2

0

0

MU112

Generalized muscle weakness

1

0

0

MU999

Musculoskeletal and connective tissue disorder - Other

1

0

0

NE118

Dysgeusia

1

0

0

NE126

Headache

1

0

0

PU113

Cough

1

0

0

PU999

Respiratory, thoracic and mediastinal disorders - Other

1

0

0

VA102

Flushing

1

0

0

VA104

Hot flashes

1

0

0

TOTAL

 

29

2

4

Worst grade per patient across all types

 
 

Count

Percentage

Mild - grade 1 as worst degree

5

45.45%

Moderate - grade 2 as worst degree

1

9.09%

Severe - grade 3 as worst degree

4

36.36%

Life threatening

1

9.09%

Table 3: Sixty-seven percent of the study subjects (N = 8) experienced Progressive Disease as their best response, and 33% of the study subjects (N = 4) experienced Stable Disease (Figure 1). Response was measured using RECIST criteria version 1.1. Table 3 illustrates summary data and shows that the duration of stable disease had a median value of 11.6 weeks (N = 4), with a minimum value of 10.9 weeks and a maximum value of 17.9 weeks. Progression free-survival had a median of 5.7 weeks (Figure 2). The 90% Confidence Interval for the response rate is {0 - 22%}.
Table 3

Summary details

Reason treatment ended:

 

Progressive disease

N=12, 100%

Best response:

 

Stable disease

N=4, 33.33%

Progressive disease

N=8, 66.67%

Number of treatment weeks completed

 

N

12

Mean

7.9

Std

4.72

Min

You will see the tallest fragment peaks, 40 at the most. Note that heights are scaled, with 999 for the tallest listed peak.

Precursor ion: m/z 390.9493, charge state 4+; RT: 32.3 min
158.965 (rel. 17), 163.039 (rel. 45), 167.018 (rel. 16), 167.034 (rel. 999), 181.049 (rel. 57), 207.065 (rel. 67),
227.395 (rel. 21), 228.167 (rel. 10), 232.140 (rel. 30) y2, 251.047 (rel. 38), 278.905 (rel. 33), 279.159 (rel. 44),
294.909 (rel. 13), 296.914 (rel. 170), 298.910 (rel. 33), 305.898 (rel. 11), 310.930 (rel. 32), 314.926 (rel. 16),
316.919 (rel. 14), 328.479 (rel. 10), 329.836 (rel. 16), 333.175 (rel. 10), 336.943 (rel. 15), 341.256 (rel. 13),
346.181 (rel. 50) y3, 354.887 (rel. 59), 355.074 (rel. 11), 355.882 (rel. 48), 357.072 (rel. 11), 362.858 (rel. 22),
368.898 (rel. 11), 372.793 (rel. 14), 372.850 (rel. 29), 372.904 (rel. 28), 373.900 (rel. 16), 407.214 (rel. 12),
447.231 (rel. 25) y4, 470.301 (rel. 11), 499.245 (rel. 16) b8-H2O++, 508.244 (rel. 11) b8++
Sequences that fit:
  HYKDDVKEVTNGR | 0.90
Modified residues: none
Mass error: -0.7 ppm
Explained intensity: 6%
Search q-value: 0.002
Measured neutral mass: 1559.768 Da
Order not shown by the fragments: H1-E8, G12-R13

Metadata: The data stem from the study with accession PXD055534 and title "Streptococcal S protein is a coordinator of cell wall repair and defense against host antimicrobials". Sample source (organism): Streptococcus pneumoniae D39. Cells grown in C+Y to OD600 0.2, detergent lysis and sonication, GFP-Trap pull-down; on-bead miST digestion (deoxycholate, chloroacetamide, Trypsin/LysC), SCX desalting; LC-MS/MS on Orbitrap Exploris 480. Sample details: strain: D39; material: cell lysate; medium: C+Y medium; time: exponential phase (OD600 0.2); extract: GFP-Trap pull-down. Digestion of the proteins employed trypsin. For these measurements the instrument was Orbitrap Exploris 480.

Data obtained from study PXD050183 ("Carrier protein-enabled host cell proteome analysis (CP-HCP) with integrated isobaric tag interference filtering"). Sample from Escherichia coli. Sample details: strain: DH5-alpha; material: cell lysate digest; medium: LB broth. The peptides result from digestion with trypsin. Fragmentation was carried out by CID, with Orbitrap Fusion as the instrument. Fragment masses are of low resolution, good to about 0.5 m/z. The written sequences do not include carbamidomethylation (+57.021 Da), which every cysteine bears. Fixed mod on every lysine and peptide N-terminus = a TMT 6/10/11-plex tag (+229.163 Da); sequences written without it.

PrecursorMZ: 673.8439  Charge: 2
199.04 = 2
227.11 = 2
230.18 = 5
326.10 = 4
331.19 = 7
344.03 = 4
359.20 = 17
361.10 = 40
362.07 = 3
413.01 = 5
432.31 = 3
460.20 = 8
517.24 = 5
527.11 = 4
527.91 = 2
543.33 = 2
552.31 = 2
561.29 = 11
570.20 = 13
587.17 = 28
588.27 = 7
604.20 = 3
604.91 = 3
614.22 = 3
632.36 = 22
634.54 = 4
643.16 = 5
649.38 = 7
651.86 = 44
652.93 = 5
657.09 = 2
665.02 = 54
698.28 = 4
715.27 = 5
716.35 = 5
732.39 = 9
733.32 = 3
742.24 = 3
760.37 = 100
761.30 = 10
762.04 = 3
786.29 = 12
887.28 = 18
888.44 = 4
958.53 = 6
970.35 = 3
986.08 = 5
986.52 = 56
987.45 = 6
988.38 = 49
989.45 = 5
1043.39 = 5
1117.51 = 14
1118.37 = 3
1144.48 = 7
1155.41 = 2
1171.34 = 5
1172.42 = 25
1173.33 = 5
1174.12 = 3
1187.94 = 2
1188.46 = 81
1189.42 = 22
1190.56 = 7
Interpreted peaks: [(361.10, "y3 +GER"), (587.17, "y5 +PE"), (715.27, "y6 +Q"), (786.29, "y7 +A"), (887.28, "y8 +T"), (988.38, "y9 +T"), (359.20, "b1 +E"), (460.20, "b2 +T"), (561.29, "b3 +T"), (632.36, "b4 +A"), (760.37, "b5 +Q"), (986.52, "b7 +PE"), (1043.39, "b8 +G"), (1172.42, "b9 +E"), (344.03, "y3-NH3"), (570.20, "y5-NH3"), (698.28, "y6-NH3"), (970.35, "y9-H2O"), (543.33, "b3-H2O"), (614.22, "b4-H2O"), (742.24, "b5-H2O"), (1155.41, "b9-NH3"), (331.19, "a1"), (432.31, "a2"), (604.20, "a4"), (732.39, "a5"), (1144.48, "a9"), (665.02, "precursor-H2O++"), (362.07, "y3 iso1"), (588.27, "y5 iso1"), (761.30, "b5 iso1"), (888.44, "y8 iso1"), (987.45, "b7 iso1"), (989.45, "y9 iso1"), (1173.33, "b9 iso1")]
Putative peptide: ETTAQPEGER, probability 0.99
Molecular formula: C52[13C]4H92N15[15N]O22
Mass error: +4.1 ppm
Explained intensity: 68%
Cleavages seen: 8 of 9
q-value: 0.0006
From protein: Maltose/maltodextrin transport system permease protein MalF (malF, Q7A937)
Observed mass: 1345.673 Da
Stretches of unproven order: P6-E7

4

Max

20

Duration of stable disease (weeks)

 

N

4

Mean

13.03

Std

3.28

Min

10.9

Max

17.9

Progression-free survival: median of 5.7 weeks.

 

Survival status

 

Alive

N=1, 8.33%

Dead

N=11, 91.67%

Figure 1

Percent change from baseline in sum of longest diameter of target lesions. Red: Progressive Disease, Green: Progressive Disease due to development of new metastatic lesions, Blue: Stable Disease. Two patients did not receive post-treatment imaging due to rapid clinical progression of disease.

Figure 2

Progression free survival.

Discussion

In summary, 12 participants with metastatic Ewing sarcoma were enrolled, and all were evaluable. Two cases of grade 3 anemia, one case of grade 3 thrombocytopenia, one case of grade 3 decreased lymphocyte count, and one case of grade 4 other respiratory, thoracic and mediastinal disorder were observed. Otherwise, no significant or unexpected toxicities were observed while participants were receiving olaparib. There were 0 PR/CR, 4 SD (duration 10.9, 11.4, 11.9, and 17.9 wks), and 8 PD as best response. Of the participants who experienced SD, 2 had minor responses (−9.0% and −11.7% by RECIST 1.1, see Figure 1). Further enrollment was therefore discontinued after interim analysis.